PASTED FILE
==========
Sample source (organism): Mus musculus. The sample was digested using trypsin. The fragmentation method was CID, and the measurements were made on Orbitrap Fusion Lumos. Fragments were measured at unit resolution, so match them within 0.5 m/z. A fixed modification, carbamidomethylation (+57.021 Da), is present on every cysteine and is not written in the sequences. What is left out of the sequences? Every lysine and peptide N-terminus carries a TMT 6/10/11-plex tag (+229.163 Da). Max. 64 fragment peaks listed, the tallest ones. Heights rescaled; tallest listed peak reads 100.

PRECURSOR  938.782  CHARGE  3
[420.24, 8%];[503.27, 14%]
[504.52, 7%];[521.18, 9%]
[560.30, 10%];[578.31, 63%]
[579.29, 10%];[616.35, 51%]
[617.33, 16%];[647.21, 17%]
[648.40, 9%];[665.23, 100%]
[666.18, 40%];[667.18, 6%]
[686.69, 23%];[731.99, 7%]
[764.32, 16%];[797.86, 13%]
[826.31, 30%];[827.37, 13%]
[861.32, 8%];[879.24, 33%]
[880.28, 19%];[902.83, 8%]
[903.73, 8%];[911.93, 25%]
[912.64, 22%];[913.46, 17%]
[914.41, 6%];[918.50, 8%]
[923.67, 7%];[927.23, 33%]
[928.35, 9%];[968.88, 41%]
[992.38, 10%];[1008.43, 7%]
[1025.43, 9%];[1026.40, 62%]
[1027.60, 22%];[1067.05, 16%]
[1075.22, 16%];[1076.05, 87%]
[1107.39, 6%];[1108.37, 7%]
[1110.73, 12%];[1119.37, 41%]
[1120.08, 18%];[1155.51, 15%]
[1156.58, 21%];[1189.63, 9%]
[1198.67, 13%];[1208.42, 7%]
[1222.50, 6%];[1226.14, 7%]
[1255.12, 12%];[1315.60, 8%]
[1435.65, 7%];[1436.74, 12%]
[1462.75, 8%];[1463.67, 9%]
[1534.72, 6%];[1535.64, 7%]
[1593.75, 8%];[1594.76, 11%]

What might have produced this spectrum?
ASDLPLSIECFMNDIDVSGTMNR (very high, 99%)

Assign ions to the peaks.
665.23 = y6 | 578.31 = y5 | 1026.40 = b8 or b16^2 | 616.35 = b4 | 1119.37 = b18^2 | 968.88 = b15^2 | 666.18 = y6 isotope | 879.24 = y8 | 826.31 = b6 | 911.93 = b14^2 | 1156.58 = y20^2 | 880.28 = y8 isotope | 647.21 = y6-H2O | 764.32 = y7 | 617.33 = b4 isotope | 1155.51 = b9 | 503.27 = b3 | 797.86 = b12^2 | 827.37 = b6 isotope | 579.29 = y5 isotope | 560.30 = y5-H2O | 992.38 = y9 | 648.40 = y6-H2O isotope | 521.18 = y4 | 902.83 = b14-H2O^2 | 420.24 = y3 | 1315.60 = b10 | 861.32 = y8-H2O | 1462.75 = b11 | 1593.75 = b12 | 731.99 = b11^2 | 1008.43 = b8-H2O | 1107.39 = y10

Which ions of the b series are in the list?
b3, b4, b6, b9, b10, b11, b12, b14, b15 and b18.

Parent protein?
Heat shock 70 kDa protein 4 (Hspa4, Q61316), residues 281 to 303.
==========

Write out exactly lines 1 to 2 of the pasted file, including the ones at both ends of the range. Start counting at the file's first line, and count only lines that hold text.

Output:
Sample source (organism): Mus musculus. The sample was digested using trypsin. The fragmentation method was CID, and the measurements were made on Orbitrap Fusion Lumos. Fragments were measured at unit resolution, so match them within 0.5 m/z. A fixed modification, carbamidomethylation (+57.021 Da), is present on every cysteine and is not written in the sequences. What is left out of the sequences? Every lysine and peptide N-terminus carries a TMT 6/10/11-plex tag (+229.163 Da). Max. 64 fragment peaks listed, the tallest ones. Heights rescaled; tallest listed peak reads 100.

PRECURSOR  938.782  CHARGE  3